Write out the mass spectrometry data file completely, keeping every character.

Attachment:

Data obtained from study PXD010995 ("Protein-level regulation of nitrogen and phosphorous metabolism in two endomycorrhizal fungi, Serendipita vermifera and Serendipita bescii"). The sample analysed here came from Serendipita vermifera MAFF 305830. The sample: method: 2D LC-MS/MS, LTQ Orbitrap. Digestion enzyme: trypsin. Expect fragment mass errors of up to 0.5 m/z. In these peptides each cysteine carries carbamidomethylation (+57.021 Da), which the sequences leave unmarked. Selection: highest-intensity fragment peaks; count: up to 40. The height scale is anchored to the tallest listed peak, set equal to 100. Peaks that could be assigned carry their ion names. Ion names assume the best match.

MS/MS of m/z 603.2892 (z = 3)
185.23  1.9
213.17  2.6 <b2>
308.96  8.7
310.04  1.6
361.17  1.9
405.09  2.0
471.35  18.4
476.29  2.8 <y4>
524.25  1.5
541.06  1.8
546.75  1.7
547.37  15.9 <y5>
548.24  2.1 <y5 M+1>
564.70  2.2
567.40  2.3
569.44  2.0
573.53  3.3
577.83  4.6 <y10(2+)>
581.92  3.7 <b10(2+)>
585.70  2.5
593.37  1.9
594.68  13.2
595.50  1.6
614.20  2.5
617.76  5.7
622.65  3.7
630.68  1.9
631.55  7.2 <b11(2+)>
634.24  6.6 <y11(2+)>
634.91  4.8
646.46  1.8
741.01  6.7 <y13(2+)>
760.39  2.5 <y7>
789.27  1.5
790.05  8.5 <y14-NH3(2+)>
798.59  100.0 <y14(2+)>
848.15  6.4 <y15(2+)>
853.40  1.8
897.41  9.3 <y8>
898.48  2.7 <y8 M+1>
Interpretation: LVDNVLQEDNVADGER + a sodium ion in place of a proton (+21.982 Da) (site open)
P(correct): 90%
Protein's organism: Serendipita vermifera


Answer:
Data obtained from study PXD010995 ("Protein-level regulation of nitrogen and phosphorous metabolism in two endomycorrhizal fungi, Serendipita vermifera and Serendipita bescii"). The sample analysed here came from Serendipita vermifera MAFF 305830. The sample: method: 2D LC-MS/MS, LTQ Orbitrap. Digestion enzyme: trypsin. Expect fragment mass errors of up to 0.5 m/z. In these peptides each cysteine carries carbamidomethylation (+57.021 Da), which the sequences leave unmarked. Selection: highest-intensity fragment peaks; count: up to 40. The height scale is anchored to the tallest listed peak, set equal to 100. Peaks that could be assigned carry their ion names. Ion names assume the best match.

MS/MS of m/z 603.2892 (z = 3)
185.23  1.9
213.17  2.6 <b2>
308.96  8.7
310.04  1.6
361.17  1.9
405.09  2.0
471.35  18.4
476.29  2.8 <y4>
524.25  1.5
541.06  1.8
546.75  1.7
547.37  15.9 <y5>
548.24  2.1 <y5 M+1>
564.70  2.2
567.40  2.3
569.44  2.0
573.53  3.3
577.83  4.6 <y10(2+)>
581.92  3.7 <b10(2+)>
585.70  2.5
593.37  1.9
594.68  13.2
595.50  1.6
614.20  2.5
617.76  5.7
622.65  3.7
630.68  1.9
631.55  7.2 <b11(2+)>
634.24  6.6 <y11(2+)>
634.91  4.8
646.46  1.8
741.01  6.7 <y13(2+)>
760.39  2.5 <y7>
789.27  1.5
790.05  8.5 <y14-NH3(2+)>
798.59  100.0 <y14(2+)>
848.15  6.4 <y15(2+)>
853.40  1.8
897.41  9.3 <y8>
898.48  2.7 <y8 M+1>
Interpretation: LVDNVLQEDNVADGER + a sodium ion in place of a proton (+21.982 Da) (site open)
P(correct): 90%
Protein's organism: Serendipita vermifera